Elkhay said that he has developed strong connections to his clientele and thus has an advantage over the new chains in the city.
“I think a lot of Rhode Island dining has to do with relationships,” he said.
Still, Elkhay said that changes have been made, including the expansion of the steak menu at 10 and remodeling work at XO. The restaurants also have begun offering organic produce, organic meat and sustainable seafood. The idea, according to Elkhay, is to offer options that the chains can’t implement unless the concepts are handed down from the corporate office.
At Parkside Rotisserie & Bar, a 10-year-old restaurant on South Main Street that has won awards from Wine Spectator, owner Steve Davenport said that he doesn’t feel threatened by the prospect of competition from the high-end chains. In fact, he said the prices that a place like Ruth’s Chris may charge can make Parkside seem stronger by comparison.
“Personally, I think that they make a restaurateur like myself look better as far as value is concerned,” Davenport said.
Johnson & Wales University Professor Michael Sabatoni, who chairs the school’s food service center, said that the high-end chains shouldn’t take any business away from the locals. Restaurants like Ruth’s Chris generally attract three types of customers: corporate clients, participants in meetings and conventions, and people looking to celebrate a special occasion.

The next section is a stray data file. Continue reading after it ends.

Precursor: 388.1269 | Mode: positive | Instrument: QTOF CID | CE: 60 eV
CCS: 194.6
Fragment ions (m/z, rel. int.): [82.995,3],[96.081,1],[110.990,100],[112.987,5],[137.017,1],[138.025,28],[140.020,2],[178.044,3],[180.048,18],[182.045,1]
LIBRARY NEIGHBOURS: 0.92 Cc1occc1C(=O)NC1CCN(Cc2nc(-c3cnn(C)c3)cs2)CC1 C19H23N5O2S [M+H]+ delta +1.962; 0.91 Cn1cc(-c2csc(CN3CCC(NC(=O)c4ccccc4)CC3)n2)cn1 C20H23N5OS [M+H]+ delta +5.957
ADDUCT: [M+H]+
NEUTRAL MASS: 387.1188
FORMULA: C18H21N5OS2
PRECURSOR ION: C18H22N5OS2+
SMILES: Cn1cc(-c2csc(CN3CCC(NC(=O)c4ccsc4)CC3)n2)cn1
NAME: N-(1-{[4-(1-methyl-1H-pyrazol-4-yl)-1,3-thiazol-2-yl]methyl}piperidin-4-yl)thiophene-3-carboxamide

“When you think about Ruth’s Chris, as wonderful as it is, it’s not a restaurant that you’re going to frequent every week unless you’re on a corporate account,” Sabatoni said.
(Austin agreed with that assessment, saying that about 60 percent of Ruth Chris’s clients only eat there once a year.) But the chains could be a strong addition for workers in the hospitality industry, Sabatoni said, because they offer alternatives to the independent restaurants and because, as chains, they might offer opportunities at other locations as well.
“There could be some great opportunities for the students that have worked at the restaurant here in Providence,” Sabatoni said.
So far, Austin said, customers are taking to the restaurant. Ruth’s Chris has been focusing on atmosphere and service to ensure it can create repeat business.
“If we’re doing things right, people are going to come back here because of their experience at Ruth’s Chris,” Austin said.
And while customers shouldn’t have trouble accepting good service, one thing they may have difficulty with is the $9 valet parking charge – a first for downtown Providence.
Parking at restaurants throughout the city has generally been complimentary, Sabatoni said, whereas there’s often a charge at restaurants in Boston or New York.
“I hope it’s not going to be the norm and they’re going to set the pace for that,” he said.
However, according to Austin, the charge isn’t actually a profit-making scheme for Ruth’s Chris. The company has a contract with a valet parking vendor and actually ends up paying more money beyond the charge to customers for each car parked.
“If I didn’t have to charge, I wouldn’t charge,” Austin said.